We are drawn into narrative because of plot – our mind wonders what will happen – and because of character – our heart feels empathy, sympathy. In The Mind and its Stories: Narrative Universals and Human Emotion Patrick Colm Hogan uses the Sanskrit “rasa” as feeling evoked by “ink” people (Jonathan Gottschall’s term). Sanskrit “bhava” approximates emotions – ones evoked in our world. But, Hogan contrasts the love he feels for a character in a play with the love for his wife. “Rasa”, here, is a form of love – not sadness or pride. But that “inky” world lives: “the characters experience the bhavas, such as love and sorrow, while the readers/spectators experience the rasas, such as the erotic and the pathetic.” Of course, the definition works for us because we had the concept – our tenses hint at this universal experience: Shakespeare wrote Hamlet but Hamlet feels angst, we feel him feeling angst.
This elegant distinction comes from Hogan’s immersion in comparative literature. He is interested in archetypal, cross-cultural narrative forms – and the universal emotions evoked. He looks at a number and range of works; concentrating on Indian epics and aiming at an Anglo audience, he tests his thesis. Hogan discusses the “romantic tragic-comedy,” with its subject the great cross-cultural theme of love, and often the second, political power. Works are not identical across a culture nor across cultures, but he finds a mappable deep structure (Chomsky’s term for maps of the linguistic innate may apply). For instance, conclusions in marriage and the joining of two within the community that embraces them is one version; he notes that more often in Arabic and Persian versions, reunions follow death (a resolution not absent but rarer – think West Side Story – in ours). His audience is scholarly, his publisher Cambridge Press; he has no Amazon reviews but this is seminal in literary criticism.
Jonathan Gottschall’s The Storytelling Animal: How Stories Make Us Human takes a different approach. He looks at the seductive nature of narrative in the mundane, examining the familiar but often homely world. Hogan’s book, with its emphasis upon Eastern patterns, is difficult but rewarding; Gottschall’s work sparks connections, noting the ubiquity of narrative – in dreams, pop culture, serious culture, the way we approach experience. Our apparent need, once oral, dominates what we read, see, hear. Narratives generally (our dreams are a clue) concern a trouble; these stories aren’t of our lives but of possibilities – and few are good. Perhaps, battling those demons helps prepare us to meet them in our lives. Perhaps that’s not the answer. Gottschall argues such a universal and passionate drive must have purpose.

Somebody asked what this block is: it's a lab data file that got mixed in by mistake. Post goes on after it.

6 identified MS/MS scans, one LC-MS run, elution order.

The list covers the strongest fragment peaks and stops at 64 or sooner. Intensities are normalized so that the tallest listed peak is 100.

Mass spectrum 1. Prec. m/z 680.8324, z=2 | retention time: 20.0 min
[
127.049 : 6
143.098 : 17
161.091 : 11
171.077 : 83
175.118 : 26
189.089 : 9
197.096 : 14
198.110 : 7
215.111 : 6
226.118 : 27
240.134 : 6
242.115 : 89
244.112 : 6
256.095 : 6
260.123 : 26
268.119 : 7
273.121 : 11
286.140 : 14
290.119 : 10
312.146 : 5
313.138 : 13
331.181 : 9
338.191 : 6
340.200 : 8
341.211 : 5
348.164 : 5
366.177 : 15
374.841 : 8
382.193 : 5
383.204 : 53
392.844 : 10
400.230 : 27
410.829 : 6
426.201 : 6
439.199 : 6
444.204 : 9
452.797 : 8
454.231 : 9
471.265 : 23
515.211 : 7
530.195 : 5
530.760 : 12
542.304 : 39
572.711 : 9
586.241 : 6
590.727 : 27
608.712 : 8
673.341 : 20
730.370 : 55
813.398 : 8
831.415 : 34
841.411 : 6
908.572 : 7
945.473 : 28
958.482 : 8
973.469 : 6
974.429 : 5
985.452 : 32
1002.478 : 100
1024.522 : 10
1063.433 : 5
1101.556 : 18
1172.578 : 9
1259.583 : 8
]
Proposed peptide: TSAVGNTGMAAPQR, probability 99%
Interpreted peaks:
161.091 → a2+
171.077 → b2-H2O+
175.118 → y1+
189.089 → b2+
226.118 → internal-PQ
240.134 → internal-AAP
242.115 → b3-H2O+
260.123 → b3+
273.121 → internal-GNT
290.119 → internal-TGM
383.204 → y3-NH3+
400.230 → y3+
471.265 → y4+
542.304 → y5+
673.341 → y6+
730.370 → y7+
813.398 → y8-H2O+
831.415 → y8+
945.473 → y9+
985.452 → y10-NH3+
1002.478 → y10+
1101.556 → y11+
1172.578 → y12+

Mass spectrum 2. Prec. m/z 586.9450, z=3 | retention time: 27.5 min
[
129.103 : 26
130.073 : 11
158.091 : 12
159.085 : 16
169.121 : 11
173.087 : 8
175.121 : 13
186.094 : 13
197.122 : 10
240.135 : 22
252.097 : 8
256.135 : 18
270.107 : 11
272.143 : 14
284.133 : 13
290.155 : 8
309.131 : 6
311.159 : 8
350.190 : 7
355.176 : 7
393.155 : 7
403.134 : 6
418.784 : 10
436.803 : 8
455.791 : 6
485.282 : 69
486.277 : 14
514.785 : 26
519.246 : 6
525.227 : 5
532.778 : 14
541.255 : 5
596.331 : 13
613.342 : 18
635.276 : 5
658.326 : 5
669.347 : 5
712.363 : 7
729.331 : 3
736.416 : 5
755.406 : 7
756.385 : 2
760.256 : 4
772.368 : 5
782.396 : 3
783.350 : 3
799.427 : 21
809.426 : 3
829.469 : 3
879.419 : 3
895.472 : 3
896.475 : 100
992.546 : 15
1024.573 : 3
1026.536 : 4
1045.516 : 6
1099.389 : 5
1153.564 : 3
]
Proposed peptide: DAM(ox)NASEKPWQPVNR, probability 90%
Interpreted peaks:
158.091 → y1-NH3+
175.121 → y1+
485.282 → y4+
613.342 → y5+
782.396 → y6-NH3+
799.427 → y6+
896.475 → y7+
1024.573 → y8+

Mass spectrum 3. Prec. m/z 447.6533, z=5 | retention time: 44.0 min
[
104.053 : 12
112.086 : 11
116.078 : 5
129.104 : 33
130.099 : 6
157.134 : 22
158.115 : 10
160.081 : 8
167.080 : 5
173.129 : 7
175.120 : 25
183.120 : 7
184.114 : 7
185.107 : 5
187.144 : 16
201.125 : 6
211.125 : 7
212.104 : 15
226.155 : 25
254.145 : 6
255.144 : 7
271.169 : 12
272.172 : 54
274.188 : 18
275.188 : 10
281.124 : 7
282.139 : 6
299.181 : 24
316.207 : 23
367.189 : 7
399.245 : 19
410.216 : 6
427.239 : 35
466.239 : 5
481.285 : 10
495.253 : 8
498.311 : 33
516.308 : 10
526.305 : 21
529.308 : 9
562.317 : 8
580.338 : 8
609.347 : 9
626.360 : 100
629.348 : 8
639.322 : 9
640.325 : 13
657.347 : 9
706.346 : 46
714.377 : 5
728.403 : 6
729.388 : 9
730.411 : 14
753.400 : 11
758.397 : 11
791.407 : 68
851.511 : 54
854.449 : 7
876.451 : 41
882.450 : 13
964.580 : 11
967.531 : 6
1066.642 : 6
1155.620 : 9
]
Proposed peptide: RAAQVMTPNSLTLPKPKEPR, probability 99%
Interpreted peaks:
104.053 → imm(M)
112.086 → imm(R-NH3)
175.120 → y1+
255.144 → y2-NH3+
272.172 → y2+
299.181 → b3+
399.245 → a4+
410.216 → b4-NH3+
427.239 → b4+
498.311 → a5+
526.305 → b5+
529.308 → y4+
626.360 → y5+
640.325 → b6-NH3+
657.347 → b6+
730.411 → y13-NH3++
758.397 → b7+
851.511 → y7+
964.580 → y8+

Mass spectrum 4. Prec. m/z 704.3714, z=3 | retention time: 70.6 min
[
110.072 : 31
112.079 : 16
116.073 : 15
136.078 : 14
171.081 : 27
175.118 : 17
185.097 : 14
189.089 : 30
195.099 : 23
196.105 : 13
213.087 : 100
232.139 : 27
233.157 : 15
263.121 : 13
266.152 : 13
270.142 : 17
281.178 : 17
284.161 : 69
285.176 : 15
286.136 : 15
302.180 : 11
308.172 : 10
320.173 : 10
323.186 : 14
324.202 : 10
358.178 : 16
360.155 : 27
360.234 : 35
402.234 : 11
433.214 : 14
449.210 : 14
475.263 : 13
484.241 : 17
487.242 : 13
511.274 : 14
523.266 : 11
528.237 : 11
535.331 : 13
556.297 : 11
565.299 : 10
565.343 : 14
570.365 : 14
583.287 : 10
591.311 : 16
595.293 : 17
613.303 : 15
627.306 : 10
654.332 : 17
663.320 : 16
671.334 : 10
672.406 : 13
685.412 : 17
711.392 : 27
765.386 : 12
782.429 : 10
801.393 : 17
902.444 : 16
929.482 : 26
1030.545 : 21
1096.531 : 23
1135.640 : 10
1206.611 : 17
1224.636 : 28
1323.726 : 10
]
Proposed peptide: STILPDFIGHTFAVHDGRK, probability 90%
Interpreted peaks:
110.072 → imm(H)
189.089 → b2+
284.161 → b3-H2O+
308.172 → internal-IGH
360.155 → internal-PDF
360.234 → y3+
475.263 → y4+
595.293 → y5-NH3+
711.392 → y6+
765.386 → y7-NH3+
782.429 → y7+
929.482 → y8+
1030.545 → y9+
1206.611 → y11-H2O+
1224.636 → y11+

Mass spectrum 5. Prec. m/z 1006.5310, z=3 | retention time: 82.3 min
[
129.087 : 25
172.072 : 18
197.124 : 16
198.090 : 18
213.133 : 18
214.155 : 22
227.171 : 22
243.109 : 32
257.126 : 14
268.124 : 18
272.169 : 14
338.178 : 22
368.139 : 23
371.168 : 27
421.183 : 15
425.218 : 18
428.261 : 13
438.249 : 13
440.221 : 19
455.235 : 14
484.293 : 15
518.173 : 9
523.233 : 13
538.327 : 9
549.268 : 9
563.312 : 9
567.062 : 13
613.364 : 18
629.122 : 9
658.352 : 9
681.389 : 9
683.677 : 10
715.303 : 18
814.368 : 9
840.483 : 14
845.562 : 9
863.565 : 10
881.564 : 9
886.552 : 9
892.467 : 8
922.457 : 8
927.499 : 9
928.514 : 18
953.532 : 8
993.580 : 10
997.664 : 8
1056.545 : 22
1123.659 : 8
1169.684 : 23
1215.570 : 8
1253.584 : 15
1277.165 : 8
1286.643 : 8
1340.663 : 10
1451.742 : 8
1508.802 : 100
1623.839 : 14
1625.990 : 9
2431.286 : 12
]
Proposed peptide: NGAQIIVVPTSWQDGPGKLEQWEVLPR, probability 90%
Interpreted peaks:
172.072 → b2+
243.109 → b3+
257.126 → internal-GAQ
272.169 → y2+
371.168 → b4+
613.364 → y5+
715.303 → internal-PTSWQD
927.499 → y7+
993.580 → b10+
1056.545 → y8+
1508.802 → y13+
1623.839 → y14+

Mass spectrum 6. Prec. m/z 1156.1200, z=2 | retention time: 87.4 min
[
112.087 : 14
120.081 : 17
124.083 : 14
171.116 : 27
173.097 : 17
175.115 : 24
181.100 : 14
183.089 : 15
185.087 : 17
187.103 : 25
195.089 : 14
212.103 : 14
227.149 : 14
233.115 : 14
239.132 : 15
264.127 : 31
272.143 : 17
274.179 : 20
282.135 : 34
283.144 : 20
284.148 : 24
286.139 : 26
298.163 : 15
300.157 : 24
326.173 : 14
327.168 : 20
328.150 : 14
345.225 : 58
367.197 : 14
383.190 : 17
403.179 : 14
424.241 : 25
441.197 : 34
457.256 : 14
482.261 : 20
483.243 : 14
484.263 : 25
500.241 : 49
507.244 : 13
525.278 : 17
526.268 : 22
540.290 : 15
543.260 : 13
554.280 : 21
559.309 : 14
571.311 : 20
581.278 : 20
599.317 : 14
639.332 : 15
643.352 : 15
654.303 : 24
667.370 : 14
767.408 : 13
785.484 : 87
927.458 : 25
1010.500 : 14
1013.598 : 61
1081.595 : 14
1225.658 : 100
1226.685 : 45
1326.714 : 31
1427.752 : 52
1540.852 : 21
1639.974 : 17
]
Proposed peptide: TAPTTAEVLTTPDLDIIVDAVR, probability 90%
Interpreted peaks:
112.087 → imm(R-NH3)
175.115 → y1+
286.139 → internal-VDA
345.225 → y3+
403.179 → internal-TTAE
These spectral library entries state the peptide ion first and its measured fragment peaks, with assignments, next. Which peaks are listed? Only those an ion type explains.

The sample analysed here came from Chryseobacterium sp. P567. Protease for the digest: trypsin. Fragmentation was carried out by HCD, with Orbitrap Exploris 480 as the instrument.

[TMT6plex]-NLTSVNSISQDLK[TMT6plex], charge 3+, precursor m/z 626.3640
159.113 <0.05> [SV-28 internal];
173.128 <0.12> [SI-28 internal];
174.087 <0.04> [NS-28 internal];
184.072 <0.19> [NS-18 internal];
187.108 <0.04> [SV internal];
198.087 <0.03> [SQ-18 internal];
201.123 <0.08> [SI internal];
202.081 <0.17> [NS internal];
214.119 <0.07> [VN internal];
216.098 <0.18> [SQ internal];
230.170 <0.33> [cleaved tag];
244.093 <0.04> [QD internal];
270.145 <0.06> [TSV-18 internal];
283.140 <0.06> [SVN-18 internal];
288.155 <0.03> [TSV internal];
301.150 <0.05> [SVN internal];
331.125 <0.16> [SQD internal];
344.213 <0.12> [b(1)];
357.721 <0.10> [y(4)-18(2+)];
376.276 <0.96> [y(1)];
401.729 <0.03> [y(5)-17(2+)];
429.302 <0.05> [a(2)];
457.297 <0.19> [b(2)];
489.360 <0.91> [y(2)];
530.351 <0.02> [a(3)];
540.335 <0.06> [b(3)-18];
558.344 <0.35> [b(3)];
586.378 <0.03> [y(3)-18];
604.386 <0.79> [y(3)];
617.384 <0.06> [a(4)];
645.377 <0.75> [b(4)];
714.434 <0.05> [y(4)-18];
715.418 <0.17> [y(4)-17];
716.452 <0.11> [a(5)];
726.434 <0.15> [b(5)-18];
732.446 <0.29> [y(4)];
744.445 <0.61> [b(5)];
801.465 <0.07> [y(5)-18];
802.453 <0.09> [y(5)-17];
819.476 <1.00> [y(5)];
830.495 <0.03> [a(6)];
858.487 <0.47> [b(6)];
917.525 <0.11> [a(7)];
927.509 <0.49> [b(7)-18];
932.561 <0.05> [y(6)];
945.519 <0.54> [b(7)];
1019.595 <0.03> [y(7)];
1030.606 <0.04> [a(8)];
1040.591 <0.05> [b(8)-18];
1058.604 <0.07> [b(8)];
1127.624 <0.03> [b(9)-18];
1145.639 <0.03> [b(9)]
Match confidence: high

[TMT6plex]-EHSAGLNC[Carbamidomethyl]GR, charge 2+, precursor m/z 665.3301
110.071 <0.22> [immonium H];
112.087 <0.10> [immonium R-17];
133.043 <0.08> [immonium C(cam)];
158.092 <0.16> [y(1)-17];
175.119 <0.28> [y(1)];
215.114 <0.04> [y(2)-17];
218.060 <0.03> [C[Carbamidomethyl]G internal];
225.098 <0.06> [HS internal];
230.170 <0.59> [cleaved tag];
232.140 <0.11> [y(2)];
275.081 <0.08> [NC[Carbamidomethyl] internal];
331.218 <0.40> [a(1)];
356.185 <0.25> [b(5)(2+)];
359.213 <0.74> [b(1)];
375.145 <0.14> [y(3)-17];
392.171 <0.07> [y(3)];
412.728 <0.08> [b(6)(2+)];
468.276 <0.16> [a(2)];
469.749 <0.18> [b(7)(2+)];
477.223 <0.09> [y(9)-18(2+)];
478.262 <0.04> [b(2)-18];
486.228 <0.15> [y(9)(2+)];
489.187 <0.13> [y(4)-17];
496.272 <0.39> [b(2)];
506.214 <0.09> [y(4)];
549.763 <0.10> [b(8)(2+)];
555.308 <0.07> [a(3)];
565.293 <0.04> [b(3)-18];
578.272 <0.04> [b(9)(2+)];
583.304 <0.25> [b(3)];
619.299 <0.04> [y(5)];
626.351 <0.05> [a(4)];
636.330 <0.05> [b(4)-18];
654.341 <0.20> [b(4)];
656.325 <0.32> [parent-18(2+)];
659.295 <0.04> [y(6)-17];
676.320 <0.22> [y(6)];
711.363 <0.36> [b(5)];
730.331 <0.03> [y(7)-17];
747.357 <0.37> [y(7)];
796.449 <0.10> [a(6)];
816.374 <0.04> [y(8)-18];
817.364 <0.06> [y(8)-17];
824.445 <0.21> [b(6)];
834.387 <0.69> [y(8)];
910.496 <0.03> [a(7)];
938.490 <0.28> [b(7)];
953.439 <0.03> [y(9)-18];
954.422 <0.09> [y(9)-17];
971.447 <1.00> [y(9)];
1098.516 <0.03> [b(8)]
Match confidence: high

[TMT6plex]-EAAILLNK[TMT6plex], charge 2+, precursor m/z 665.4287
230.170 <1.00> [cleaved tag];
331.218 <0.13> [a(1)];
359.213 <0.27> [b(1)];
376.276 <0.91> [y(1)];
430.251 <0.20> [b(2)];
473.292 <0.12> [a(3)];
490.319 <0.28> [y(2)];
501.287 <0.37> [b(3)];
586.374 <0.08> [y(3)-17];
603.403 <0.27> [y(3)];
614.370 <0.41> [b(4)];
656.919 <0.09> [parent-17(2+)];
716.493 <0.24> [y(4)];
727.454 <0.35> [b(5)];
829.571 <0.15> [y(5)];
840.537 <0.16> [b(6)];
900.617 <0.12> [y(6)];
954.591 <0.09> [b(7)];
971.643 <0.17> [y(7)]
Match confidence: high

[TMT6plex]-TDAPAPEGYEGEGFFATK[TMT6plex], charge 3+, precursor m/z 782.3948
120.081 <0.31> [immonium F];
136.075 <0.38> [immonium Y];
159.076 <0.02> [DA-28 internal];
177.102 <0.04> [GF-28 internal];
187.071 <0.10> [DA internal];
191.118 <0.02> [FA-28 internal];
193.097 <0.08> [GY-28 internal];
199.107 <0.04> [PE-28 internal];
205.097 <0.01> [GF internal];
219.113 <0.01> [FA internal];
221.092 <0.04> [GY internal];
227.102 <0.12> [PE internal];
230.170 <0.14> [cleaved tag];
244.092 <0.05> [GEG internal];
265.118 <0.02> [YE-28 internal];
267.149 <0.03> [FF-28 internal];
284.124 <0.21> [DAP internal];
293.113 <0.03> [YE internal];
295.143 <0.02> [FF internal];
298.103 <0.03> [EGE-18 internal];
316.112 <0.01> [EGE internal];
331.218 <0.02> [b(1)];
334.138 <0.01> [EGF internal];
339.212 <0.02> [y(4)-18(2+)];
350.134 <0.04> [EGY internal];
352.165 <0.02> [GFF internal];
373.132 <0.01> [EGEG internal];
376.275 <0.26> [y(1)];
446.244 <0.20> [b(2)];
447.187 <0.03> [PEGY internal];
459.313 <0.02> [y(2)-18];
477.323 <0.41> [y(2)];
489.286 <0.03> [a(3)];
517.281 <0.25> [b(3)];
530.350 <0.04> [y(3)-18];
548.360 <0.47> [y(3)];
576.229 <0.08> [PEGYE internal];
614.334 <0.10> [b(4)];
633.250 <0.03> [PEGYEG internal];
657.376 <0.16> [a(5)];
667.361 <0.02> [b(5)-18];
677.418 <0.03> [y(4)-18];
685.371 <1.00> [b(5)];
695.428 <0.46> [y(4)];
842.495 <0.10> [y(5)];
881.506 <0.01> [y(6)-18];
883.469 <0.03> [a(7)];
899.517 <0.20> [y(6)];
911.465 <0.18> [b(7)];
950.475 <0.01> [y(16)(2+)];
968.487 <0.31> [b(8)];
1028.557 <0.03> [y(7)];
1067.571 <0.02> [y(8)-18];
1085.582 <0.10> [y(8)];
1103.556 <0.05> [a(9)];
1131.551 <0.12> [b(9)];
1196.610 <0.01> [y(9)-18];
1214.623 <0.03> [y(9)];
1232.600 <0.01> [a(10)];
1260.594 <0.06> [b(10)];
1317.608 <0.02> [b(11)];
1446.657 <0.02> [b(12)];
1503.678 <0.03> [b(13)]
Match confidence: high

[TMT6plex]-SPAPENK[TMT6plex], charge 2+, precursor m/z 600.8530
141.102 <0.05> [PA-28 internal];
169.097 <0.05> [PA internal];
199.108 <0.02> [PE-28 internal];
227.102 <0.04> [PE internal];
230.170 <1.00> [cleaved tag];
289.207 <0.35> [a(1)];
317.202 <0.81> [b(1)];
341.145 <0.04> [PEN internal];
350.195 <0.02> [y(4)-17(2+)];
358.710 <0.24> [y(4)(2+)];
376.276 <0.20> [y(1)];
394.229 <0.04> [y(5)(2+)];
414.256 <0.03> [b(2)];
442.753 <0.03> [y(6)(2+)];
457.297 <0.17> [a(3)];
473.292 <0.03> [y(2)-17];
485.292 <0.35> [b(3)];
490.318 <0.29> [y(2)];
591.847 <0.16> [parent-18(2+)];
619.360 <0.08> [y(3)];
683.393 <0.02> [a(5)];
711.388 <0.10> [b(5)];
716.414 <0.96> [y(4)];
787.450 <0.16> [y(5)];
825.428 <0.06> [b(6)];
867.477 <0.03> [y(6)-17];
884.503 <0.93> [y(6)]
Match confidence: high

Gottschall’s book is aimed at a broader audience; he has an agent, 47 reviews on Amazon. He has much to say and he says it well. Their emphases differ (Gottschall is interested in how the mind works and Hogan in how narrative does). But they complement one another. Both use cognitive science, both assume a certain innate drive that characterizes the human. And, as Gottschall’s confidence in purpose implies, these critics define an embryonic critical approach – sometimes called Darwinist, sometimes evolutionary. The Consilience Conference drew together practitioners; indeed, Gottschall’s lecture was engaging. Both are interested in the forest rather than the trees, what works across cultures have in common rather than what makes them differ. But as literary critics they look closely at supporting specifics. They offer connections – and important ones.
In a correction to critical (like political) trends that pull us apart, they emphasize the universality of the human. And, they demonstrate we better understand the particulars by defining the general: How can we appreciate the resonance of the “I” that remains, unrhymed, in Donne’s “Batter My Heart” or the stresses in “break, blow, burn, and make,” if we don’t understand in how many ways that sonnet obeys the genre of sonnet? Understanding “rehearsal memory” helps us understand line length. And aren’t we curious about why and how that great sonnet resonates with us – how much we have in common with the 17th century poet, the 17th century audience, the British audience, the Anglican audience? How much is it the expression of human nature, as well as poet and audience and place?